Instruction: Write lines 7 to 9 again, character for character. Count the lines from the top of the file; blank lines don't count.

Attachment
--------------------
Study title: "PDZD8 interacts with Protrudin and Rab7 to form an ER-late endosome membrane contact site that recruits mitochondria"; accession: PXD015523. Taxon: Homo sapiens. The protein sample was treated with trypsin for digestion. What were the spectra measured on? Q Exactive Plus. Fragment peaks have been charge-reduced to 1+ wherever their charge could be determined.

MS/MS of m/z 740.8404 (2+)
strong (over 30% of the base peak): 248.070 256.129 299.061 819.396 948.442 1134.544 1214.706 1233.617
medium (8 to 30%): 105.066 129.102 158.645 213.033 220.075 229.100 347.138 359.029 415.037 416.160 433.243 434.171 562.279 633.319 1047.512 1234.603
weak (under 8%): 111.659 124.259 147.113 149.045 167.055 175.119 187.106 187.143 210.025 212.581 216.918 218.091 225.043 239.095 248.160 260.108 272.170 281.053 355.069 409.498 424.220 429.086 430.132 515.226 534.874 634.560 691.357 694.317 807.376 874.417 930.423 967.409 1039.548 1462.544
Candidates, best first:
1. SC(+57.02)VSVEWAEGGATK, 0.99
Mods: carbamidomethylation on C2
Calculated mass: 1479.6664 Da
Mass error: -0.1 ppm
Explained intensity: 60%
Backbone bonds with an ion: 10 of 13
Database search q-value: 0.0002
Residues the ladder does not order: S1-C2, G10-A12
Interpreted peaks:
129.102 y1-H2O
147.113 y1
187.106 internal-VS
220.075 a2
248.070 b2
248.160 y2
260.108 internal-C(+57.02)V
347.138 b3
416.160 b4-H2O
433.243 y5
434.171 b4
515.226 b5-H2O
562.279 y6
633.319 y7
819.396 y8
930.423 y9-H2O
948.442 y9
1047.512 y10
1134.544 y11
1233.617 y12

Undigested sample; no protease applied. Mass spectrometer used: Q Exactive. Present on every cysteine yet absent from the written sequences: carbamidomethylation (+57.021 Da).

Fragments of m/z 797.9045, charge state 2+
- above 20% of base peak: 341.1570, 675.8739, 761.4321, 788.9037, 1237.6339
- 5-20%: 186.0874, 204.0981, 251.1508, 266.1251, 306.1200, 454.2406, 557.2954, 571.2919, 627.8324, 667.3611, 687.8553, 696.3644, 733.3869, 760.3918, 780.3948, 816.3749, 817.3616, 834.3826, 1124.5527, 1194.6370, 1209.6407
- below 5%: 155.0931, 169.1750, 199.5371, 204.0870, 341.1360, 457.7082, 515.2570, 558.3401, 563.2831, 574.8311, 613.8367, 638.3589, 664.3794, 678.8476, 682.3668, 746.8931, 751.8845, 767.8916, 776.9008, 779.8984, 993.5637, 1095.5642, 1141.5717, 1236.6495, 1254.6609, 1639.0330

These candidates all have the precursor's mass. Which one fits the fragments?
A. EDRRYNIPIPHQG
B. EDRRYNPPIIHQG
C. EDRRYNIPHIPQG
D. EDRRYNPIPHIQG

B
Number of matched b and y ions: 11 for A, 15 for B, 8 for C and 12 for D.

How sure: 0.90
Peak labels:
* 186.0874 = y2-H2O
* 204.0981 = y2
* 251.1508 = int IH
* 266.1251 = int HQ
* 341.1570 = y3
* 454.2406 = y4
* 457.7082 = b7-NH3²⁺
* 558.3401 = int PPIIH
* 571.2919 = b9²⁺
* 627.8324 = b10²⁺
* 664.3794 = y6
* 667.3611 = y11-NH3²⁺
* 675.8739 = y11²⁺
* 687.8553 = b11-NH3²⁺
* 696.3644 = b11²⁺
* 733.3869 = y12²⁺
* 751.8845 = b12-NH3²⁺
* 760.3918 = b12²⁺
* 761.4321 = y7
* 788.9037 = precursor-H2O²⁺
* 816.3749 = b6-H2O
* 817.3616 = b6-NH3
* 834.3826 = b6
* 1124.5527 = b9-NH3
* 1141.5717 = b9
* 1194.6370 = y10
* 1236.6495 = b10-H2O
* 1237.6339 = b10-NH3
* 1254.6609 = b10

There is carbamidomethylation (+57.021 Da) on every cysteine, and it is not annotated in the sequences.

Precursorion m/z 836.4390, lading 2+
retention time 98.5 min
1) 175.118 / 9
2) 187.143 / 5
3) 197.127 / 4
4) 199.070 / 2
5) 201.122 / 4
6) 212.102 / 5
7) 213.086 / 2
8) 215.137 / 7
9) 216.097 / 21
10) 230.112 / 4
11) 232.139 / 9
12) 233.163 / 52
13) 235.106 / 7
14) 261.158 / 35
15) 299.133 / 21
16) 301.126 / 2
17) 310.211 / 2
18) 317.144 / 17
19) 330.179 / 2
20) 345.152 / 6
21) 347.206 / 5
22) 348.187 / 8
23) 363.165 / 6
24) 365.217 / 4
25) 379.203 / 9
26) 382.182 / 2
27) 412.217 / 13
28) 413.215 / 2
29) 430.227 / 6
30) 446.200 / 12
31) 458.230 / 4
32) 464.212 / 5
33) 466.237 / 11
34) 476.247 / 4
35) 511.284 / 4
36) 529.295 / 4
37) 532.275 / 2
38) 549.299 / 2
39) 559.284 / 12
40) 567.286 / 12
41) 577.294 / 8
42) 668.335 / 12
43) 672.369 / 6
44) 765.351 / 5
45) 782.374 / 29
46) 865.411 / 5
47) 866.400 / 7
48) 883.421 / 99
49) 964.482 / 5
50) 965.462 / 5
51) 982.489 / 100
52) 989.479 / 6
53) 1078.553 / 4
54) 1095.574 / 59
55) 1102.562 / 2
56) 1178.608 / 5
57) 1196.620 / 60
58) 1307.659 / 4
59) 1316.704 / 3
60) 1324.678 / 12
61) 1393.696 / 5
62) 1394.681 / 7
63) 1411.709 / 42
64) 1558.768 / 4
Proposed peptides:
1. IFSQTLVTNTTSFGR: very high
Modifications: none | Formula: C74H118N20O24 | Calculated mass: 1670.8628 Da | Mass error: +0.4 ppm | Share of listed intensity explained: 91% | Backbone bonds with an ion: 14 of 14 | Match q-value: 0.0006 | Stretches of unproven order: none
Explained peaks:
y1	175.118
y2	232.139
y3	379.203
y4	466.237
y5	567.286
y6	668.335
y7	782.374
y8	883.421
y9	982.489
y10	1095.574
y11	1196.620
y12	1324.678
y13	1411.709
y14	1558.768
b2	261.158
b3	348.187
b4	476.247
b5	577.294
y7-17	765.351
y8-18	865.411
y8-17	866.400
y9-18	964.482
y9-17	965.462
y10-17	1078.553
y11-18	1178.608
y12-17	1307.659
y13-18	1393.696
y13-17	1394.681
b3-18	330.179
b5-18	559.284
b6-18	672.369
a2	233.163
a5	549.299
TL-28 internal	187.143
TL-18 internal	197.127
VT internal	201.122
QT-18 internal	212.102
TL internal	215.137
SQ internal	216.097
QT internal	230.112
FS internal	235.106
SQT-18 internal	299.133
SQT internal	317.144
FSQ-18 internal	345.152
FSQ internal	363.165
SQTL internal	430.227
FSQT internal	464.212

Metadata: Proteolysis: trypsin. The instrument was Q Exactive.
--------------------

1. SC(+57.02)VSVEWAEGGATK, 0.99
Mods: carbamidomethylation on C2
Calculated mass: 1479.6664 Da